Congratulations on the new scope!
I'll expand a little with viewing and using the scope.
Looking through a scope at night is a totally different experience for our eyes. Effectively you will need to re-learn how to see.
Planets: These are always small in the eyepiece. They are also very bright on their own so can appear glaring against the black background. And the surface features are low in contrast by comparison. Be patient with your eyes as they slowly adjust. Rush, expecting them to appear as crystal clear as a photo in a book or monitor, and you are only in for disappointment. The detail is there, just let your eyes adjust.
Colour filters can help, but for now just use what you have. Filters will only help bring out specific features according to their colour, but not make the whole of the image clearer. And with your size aperture, avoid very deep colour filters as these will kill too much light coming through the eyepiece. When you start looking at colour filters, you will come across the myriad of colours and their intensity.
What will most affect your ability to see detail at high magnification is what is called "seeing". This is the amount of thermal energy in the atmosphere. If the atmosphere has a lot of heat, the image will look like it is shimmering and waving about, and focusing is very difficult if not impossible as the image comes in and out of focus. There is nothing we can do about it. And it does not matter how big or small your scope is, seeing affects everyone exactly the same way. The best you can do is focus as best as you can and wait for those moments of clarity in the image. These may last only a few seconds, but when they do the image is astoundingly clear!
Moon: Low magnification will make the image painful and very bright. Increasing the magnification helps a lot, and where the surface features are easiest to see along the terminator, you won't need any form of filter to tone down the glare.
Deep Sky Objects: These are best seen from under a dark sky. Urban skies have a lot of light pollution in them, which washes out faint deep sky objects. But no matter if under urban or dark skies, you need to give your eyes time to adjust to the dark before attempting to view them. This may take 10 to 15 minutes to fully dark adapt your eyes.
And because they are dim, try NOT to look at them directly, but just to one side of your central vision. This is because of how our eyes work. Our central vision is fantastic under bright light, detail and colour. Under very low illumination conditions our central vision performs poorly. Instead it is the area around our central vision that is rich with rods and cones in our eyes that allows for both good low light performance and detail to be seen. This viewing technique is call Averted Vision. Try to use your central vision with dim objects, and they will appear to "disappear".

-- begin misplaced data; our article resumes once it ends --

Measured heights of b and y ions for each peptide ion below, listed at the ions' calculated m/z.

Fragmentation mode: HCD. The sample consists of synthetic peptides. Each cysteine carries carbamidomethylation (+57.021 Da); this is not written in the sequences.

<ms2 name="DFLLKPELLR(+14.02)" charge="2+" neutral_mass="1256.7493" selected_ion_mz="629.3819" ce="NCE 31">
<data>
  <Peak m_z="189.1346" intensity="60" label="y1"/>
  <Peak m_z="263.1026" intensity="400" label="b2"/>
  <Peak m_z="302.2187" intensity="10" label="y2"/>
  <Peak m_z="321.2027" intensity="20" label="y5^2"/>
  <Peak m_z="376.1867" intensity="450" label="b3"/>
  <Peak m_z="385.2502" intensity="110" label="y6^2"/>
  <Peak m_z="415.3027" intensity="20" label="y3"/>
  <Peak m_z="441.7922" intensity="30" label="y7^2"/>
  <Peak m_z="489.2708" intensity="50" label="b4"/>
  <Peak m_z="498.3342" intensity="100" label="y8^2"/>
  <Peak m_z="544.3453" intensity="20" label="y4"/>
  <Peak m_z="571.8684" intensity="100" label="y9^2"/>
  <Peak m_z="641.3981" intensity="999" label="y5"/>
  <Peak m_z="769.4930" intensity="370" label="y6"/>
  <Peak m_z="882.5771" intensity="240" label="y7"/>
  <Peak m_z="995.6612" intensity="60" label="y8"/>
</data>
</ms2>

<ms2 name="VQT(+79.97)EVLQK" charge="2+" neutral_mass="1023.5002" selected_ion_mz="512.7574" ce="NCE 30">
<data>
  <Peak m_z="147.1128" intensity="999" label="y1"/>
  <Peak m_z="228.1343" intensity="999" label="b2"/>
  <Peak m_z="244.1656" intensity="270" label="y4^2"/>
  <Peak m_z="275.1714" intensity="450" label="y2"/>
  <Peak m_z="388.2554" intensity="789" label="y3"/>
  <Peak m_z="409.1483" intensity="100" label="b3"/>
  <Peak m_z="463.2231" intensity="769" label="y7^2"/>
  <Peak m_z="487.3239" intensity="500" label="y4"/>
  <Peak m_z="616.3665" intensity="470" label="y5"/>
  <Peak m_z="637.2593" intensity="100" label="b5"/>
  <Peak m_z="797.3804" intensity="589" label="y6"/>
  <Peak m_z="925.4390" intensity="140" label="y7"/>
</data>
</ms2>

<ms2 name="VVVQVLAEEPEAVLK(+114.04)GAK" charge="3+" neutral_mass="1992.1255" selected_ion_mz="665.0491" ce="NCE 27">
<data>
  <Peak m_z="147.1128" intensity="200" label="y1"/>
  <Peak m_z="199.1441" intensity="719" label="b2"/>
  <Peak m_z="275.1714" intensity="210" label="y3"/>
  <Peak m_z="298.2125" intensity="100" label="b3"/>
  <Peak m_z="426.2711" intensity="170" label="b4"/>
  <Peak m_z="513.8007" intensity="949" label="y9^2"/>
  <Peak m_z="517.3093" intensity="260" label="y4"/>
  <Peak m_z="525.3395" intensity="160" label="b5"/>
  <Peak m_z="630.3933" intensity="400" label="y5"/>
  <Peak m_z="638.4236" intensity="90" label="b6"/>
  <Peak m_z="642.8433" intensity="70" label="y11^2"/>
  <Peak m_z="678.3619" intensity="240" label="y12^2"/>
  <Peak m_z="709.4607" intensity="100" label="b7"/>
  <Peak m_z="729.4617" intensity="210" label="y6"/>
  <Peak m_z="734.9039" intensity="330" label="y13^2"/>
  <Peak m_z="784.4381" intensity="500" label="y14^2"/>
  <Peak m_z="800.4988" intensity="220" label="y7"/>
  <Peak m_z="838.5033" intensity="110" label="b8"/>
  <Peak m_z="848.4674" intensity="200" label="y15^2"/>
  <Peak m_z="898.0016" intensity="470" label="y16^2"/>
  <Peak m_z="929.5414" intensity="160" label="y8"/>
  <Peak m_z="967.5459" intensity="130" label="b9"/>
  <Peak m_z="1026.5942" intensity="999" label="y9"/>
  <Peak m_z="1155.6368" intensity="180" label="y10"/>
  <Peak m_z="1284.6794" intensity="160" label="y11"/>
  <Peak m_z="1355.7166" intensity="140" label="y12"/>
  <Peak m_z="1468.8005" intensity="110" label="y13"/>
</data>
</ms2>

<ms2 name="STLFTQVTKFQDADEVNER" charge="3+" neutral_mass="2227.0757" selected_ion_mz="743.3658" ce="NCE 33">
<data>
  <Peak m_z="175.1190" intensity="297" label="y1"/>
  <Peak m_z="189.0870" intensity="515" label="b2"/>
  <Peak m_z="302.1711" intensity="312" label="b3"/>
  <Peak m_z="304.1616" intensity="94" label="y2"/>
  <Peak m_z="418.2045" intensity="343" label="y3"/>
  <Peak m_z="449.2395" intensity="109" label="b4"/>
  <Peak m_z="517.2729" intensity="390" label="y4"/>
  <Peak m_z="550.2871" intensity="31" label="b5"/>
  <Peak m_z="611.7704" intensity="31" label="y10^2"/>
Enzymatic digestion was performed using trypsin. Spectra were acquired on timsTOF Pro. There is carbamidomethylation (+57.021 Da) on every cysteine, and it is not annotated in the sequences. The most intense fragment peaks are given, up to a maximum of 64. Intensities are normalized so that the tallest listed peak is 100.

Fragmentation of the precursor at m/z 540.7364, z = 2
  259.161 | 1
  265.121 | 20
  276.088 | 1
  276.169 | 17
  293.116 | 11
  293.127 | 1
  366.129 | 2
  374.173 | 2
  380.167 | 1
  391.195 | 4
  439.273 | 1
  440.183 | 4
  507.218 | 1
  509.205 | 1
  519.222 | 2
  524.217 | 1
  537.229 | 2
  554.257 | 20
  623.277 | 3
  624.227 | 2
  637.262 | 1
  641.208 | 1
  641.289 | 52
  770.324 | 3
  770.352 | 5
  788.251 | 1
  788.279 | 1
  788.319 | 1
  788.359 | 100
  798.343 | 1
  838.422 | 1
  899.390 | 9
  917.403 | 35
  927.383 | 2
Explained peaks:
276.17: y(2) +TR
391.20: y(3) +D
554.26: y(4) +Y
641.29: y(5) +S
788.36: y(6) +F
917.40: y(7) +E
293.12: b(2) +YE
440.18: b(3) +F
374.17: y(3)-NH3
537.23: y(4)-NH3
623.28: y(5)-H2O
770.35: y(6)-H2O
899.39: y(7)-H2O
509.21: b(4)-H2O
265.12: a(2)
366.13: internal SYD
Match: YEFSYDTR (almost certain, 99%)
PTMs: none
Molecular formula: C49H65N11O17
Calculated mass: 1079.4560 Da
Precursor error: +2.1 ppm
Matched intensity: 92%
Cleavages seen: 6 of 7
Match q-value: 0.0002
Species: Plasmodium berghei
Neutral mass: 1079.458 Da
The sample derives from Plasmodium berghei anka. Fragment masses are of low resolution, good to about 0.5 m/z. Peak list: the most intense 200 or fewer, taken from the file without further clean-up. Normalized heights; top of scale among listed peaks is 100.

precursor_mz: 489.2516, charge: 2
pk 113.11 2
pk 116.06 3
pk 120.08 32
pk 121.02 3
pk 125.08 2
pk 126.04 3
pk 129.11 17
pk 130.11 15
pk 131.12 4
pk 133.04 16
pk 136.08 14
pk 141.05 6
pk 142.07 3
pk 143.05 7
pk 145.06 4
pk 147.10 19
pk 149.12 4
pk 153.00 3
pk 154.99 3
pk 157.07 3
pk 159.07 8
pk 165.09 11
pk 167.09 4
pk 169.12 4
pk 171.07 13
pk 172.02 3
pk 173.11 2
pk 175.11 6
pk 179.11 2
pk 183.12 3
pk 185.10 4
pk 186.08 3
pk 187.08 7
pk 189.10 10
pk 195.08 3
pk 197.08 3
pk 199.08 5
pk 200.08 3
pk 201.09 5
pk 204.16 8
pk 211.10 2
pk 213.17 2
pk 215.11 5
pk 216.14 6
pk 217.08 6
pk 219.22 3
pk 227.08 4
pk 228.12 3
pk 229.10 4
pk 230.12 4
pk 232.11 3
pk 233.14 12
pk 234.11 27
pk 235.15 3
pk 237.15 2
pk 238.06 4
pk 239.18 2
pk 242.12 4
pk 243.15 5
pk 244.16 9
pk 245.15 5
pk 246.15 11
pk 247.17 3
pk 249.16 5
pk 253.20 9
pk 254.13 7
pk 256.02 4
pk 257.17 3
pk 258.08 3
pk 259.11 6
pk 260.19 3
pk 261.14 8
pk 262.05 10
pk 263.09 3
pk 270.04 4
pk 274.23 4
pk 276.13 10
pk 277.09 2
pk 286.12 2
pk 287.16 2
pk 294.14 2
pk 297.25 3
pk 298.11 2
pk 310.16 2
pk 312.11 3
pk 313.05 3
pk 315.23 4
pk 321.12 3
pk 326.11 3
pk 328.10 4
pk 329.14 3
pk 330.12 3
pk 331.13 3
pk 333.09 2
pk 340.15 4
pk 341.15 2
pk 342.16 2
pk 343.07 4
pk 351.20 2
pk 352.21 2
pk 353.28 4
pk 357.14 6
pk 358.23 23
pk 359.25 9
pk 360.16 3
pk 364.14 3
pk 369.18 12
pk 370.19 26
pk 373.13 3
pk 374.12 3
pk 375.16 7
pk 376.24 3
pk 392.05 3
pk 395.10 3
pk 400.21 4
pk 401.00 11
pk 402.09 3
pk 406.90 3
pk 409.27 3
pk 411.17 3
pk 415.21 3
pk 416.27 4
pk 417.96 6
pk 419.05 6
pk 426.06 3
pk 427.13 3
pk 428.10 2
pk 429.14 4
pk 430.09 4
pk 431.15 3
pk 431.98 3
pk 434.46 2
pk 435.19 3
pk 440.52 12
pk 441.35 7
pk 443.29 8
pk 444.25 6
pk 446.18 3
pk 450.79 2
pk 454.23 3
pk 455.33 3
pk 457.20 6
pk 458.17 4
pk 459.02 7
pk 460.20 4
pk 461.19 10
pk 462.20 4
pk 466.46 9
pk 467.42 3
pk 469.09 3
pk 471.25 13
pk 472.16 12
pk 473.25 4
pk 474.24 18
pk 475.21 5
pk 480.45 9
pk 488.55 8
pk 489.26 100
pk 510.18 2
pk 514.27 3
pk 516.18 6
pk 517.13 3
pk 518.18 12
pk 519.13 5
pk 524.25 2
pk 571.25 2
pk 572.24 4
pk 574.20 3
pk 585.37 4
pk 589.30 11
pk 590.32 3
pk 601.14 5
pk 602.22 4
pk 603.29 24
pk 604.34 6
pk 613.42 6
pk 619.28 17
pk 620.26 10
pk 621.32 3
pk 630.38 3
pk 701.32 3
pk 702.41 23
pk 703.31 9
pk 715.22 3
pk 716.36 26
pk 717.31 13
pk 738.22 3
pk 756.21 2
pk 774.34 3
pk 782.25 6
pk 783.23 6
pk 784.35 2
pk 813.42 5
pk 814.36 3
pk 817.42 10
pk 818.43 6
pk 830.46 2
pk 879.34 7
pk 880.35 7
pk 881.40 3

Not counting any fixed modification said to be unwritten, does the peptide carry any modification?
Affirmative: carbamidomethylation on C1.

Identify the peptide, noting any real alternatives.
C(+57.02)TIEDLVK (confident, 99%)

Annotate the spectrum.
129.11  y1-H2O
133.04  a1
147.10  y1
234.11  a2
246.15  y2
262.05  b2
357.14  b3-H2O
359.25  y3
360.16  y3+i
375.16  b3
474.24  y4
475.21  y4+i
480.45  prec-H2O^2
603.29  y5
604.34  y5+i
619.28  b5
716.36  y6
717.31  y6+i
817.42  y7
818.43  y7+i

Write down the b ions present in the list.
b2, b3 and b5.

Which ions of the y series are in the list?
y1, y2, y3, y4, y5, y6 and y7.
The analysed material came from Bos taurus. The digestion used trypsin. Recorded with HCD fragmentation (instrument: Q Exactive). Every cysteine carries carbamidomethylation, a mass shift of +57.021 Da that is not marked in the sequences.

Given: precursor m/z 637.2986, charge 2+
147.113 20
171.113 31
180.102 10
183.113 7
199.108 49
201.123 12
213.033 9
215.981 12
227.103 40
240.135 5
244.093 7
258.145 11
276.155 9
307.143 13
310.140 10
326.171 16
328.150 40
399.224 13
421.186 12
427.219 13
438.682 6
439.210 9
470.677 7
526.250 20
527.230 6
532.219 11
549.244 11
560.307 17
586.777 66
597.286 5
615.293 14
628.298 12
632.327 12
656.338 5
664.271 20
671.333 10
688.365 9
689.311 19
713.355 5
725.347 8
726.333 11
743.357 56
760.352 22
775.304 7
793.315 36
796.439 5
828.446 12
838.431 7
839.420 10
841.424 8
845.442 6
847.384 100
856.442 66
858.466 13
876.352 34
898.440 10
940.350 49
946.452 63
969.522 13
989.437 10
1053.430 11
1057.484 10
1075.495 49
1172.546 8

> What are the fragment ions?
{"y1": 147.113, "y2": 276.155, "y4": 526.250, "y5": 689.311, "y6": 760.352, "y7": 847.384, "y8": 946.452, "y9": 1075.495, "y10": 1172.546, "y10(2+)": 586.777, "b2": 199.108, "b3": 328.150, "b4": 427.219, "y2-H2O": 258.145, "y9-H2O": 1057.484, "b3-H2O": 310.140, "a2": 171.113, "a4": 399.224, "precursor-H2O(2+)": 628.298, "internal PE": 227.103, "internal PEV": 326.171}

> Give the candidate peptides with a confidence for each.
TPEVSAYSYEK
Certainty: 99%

Averted Vision is a skill that needs to be learned. But it is NOT a new skill you must learn! You already use it every night! When in your bedroom in the dark, you would have noticed how when you look around the dimly lit room that when you look at something directly it somehow "disappears", but then reappears again when you look at it just to the side. THIS is averted vision. THIS is the very same thing you need to do at the eyepiece for dim deep sky objects.
And keep magnification low with deep sky objects, that is use your longest focal length eyepiece. The Andromeda Galaxy is a blooming HUGE sucker, and it is way too big to be seen whole in anything but binoculars. No matter what eyepiece you may like to use in your scope, you will not fit all of it in, just a fraction. Because deep sky objects are extended, that is spread out, keeping the magnification down concentrates their light into a smaller area. Once you locate the object, you may like to increase the magnification a little at a time to see how THAT object responds to it. Increasing magnification is not the best for most deep sky objects, and this is not the place for a more in depth how-to.